“Not if it serves the story,” he said, not sounding at all featherbrained to me.

“It is a fact of life,” quipped Liesl. blueberry bowl

“Hey, those look like little blue belly buttons, don’t they?”

Franzl’s suggestion reminded me that the dishwasher had never been turned on. In fact, Jazzie and Lucy had licked the bowl clean—a ritual we shared every morning once I had eaten my fill of multigrain squares. Ewww! I groaned and dumped it into the sink.

“Noooo! Pleease! We’re sweet and innocent! We’re much too dear to be tossed out!”

The blueberries had apparently found their voice too – and they did have a point. They cost a bundle this time of year. I washed them with soap and sprinkled them over a fresh bowl of cereal.

“Now we need a villain,” said Franzl. “Every good story needs a bad guy.”

“You mean villainess,” corrected Liesl. “A bad gal. And I have just the right person in mind…an evil step sister.”

“Been done Liesl!” said Franzl. Forgetting that he had been turned into an owl, Franzl tried to snap his fingers. “Oh, nevermind…there should be a quest though, or some kinda’ life threatening event, and blood…MAYBE we’ve got to save Silverwood – no, the WORLD – from being destroyed by an asteroid…

I sighed. That’s been done too Franzl. The asteroid…

“Well, we’ll think of something to keep your readers riveted,” the cousins sang in unison.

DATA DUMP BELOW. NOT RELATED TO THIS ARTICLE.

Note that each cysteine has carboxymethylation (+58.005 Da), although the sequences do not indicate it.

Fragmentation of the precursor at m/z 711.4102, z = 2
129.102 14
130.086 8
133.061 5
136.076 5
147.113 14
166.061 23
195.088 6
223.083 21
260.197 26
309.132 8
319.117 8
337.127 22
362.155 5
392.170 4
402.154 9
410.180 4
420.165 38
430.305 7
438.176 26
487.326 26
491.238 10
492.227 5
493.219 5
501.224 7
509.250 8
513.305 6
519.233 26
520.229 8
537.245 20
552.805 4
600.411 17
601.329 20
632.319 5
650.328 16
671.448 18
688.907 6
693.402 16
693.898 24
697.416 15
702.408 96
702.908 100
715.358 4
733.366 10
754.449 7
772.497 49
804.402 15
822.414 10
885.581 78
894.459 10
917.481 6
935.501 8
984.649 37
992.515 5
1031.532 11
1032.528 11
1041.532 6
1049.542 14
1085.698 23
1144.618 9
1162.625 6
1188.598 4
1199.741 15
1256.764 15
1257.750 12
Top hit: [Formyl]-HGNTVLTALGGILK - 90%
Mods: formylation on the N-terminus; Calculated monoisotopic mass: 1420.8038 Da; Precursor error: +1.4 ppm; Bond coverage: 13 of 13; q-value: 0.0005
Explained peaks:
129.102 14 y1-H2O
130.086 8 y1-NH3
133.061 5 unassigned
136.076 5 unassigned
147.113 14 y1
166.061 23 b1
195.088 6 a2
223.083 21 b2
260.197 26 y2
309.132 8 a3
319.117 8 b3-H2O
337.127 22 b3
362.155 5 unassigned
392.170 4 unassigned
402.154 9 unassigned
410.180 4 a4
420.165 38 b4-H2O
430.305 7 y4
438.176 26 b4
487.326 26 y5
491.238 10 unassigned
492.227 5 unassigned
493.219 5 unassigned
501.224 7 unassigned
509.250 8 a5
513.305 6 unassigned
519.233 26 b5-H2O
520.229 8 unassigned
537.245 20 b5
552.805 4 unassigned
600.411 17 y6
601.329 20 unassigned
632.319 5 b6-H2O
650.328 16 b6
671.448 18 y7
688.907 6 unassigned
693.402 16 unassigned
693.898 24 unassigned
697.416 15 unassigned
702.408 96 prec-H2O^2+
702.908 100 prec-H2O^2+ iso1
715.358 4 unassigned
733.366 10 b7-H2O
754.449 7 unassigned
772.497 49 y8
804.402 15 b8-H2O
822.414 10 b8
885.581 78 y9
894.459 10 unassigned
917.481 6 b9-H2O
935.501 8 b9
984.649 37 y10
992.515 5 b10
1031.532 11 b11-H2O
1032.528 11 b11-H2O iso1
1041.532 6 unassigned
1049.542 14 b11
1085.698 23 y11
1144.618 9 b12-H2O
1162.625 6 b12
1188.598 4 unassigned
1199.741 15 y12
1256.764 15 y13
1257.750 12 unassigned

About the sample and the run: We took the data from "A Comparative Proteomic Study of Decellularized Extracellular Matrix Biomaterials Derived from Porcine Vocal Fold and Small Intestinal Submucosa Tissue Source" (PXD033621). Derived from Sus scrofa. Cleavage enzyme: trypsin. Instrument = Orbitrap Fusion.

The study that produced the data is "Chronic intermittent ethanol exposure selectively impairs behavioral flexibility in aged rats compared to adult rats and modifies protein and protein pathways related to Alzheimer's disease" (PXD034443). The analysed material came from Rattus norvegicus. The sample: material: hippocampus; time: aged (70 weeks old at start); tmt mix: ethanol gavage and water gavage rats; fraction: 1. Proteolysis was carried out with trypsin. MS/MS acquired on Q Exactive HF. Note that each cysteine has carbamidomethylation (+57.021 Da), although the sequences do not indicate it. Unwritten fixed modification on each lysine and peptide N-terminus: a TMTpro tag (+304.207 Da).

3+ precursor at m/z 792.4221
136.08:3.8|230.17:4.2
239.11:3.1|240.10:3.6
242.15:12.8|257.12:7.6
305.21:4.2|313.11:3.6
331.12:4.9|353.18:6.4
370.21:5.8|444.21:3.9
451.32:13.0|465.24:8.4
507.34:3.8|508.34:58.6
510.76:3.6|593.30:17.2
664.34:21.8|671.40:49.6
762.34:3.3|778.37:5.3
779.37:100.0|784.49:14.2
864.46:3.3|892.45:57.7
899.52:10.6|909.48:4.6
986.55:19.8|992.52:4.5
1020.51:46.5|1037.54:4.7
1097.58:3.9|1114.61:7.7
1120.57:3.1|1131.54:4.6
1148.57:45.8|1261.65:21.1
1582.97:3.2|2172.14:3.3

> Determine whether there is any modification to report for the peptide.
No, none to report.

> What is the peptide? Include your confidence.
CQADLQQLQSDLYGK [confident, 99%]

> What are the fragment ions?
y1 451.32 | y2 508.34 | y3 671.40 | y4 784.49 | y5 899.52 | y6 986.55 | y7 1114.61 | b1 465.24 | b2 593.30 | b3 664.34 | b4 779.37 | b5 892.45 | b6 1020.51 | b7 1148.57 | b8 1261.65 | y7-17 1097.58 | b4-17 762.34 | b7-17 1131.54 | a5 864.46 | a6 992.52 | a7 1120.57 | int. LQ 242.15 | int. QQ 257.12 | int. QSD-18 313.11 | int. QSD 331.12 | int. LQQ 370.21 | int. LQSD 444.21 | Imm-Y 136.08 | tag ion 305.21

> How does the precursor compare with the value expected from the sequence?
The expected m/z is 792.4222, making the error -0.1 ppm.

BZZZZT – BZZZZT – the coffee machine announced its presence. “Earth to Donna!”

Et tu apparatus?  milk overflow

“Oh, fava beans and foccachia,” I screamed, returning my attention to breakfast as SWOOSH… Hot milk rose, cascaded over the edge of the little pot, and pooled into a sizzling puddle, banishing those golem criticisms into a cloud of smoke. I had been so involved with this new cast of characters that I hadn’t noticed Jazzie and Lucy barking to go out either.

So now, if you will excuse me, I’d offer you a cup’a’something, but I’ve got to clean up the mess, walk the pups, and have a chat with my new friends.

As for the golem?
Well, he is a part of me – probably even a part of all of us.
He just needs to be put in his place sometimes.
Nothing a little TTP can’t handle.
Don’t you agree?

About Donna Gwinnell Lambo-Weidner

I am an adventure seeking ponderer of the mysteries of the universe, writer of children's books (represented by Stephen Fraser of the Jennifer DeChiara Literary Agency), and lover of anything involving armor, archery, or swashbuckling.
This entry was posted in ADVENTURES, AWESOME PEOPLE, HUMOR, SHORT STORIES and tagged , , , , , , , , , , , . Bookmark the permalink.

4 Responses to THE GOLEM OF DOUBT

  1. Lyn says:

    LOL a brilliant post, Donna. And I’m so pleased you’re going to do something with Liesl and Franzl 😀


  2. Vic says:

    great, as usual! I love all the voices in your head…..but I wouldn’t tell too many people about it….they might not understand you as well as I do:)
    Say good bye to that golem! There’s no doubt you’re a wonderful writer!